John Lowe the Money Doctor gives invaluable advice on how to think positively when it comes to debt especially at the end of the first quarter of a new year.

Up there on the list of 'Things Which Most Irritate Me' are the sort who are wise after the event. ‘Oh,’ they gloat, ‘didn’t you know that it is risky to stand so close to the back of a horse/costs a fortune to make an international call to a mobile telephone in Nepal/impossible to open a bank account without 63 pieces of personal ID?’

So, I want to make it 100% clear before we start that when, in the next paragraph, I say: ‘The greatest threat to your financial well-being is borrowing’. I am not trying to be a smart arse, I know that the economic downturn over 10 years ago caught many people by surprise and left them struggling to keep on top of their monthly repayments even to this day. The point I want to make goes beyond the current credit crunch. It is, as you will see, a much more general point.

The greatest threat to your financial well-being is borrowing. I am not talking about reckless borrowing, either, but ordinary borrowing in the form of mortgages, personal loans, overdrafts and credit cards. This is because the cost of borrowing money is a huge drain on your most valuable asset: your income.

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The greatest threat to your financial well-being is borrowing

During the course of your life, the amount of income you earn will be finite.
Once it is gone, it is gone. That is why it is dangerous to spend, as many people do, over €100,000 on paying loan interest. What’s more, the cost of borrowing can’t just be measured in terms of the interest you are paying. You must also factor in the opportunity cost, the money you would otherwise be making if you were investing your income instead of spending it on servicing your debts.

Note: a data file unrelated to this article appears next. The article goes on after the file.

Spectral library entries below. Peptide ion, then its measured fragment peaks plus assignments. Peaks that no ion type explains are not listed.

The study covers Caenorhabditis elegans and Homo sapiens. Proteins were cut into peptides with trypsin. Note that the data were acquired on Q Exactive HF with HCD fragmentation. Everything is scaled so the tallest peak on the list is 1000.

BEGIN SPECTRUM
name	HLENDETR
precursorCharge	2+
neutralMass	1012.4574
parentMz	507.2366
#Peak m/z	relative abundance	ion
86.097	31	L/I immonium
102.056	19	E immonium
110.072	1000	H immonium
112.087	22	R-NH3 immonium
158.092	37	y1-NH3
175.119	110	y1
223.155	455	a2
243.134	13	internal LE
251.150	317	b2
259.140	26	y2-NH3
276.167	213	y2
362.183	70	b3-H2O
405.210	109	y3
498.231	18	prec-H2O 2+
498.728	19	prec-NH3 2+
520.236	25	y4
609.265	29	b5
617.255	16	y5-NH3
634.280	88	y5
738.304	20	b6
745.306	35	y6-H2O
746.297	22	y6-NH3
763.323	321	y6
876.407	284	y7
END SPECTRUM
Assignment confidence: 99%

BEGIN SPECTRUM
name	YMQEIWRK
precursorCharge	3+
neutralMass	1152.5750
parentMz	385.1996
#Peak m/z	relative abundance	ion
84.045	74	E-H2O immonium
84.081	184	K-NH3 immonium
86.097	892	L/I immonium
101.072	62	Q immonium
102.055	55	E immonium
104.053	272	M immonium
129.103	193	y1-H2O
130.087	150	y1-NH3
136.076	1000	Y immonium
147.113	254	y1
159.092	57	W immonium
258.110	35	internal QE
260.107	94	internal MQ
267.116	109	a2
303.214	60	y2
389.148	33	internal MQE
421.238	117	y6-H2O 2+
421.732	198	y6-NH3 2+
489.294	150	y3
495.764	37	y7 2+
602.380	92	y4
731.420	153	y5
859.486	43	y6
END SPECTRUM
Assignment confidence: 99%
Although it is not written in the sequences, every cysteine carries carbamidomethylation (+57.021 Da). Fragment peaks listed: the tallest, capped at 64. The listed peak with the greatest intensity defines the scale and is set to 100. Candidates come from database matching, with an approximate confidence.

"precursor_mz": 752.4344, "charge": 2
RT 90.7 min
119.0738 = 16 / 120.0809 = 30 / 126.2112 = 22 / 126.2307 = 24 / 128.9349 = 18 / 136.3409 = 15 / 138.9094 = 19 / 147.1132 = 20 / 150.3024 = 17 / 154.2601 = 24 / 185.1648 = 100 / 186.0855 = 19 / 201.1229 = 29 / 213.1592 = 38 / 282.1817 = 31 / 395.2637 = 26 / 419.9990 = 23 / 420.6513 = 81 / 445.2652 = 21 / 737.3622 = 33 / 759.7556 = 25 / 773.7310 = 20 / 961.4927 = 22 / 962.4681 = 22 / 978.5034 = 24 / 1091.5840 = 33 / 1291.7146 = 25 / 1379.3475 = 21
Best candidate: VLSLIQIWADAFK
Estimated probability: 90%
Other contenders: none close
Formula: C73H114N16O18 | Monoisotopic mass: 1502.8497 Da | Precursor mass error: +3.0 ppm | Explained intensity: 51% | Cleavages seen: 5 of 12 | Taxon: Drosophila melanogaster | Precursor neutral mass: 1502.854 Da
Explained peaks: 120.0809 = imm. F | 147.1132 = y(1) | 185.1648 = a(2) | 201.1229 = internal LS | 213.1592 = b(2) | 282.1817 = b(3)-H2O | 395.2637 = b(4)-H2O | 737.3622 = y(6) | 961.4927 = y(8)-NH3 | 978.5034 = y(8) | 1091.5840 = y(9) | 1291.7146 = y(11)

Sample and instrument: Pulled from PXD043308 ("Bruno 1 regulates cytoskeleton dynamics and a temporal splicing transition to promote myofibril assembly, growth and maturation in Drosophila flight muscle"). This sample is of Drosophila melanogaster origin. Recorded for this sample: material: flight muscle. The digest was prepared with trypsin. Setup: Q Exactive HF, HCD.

Let me give you one simple example: 

  • Repaying €10,000 over seven years at an interest rate of 9.9% will require monthly repayments of €165. Total interest cost €3,850.
  • Invest €165 a month wisely for the same period earning, say, 7% a year and your capital will be worth €18,398 (quite possible over the last 10 years with the current Bull market – 26th and 2nd longest – email me for details).

‘If there is anyone listening to whom I owe money,’ Errol Flynn, in generous mood, once said during a radio interview, ‘I’m prepared to forget it if you are.’ Assuming that you can’t get anyone to whom you owe money to adopt such a policy, you should find what follows of considerable relevance.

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During the course of your life, the amount of income you earn will be finite.

You may not even realise you have a problem 
Most people borrow money but fail to think of themselves as being in debt. The fact is:

  • You don’t have to be in any sort of financial difficulty to be in debt.
  • When you add up the cost of servicing your debt, including your mortgage or the capital borrowed, it may come to more than you imagine.
  • Debt is the single greatest threat to your financial freedom and security. It is sucking away your most valuable asset: your income.
  • The first benefit of being debt-free is that your money becomes your own to spend or invest as you wish.
  • Not having any debt will make you less vulnerable. You won’t need so much insurance, for instance.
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Most people borrow money but fail to think of themselves as being in debt

Sizing up the problem
Over the last 20 to 30 years, consumer debt has increased at a frightening pace. Why should this be? Some borrowing is unavoidable, for instance, loans taken out when ill or unemployed. Some can be attributed to other factors such as changing social values, lack of education at school, our consumer society and ‘impulse’ spending.

However, I believe the main reason for the borrowing boom is that ‘debt’ has become a hugely profitable business. Talk to the vulture fund managers. Bluntly, lenders are using clever marketing tricks to ‘push’ debt on to innocent consumers. They are doing this because the returns are irresistible. Look how much money they can make:

  • If you leave money in a current account, you’ll typically earn nothing or virtually nothing by way of interest.
  • That bank, however, can lend your money to someone else at anything up to 26% (€26 for every €100 e.g. credit card rates) a year.

Although banks are most careful with their cash at this juncture, it isn’t difficult to see why, in general, they fall over themselves to lend money. Or why in the past they have devoted themselves to coming up with new and ingenious ways to sell loans to their customers. The trick is to avoid the temptation and desist from buying. It’s in your best interest!

For more information about The Money Doctor, click on John Lowe's profile above or click here for his website.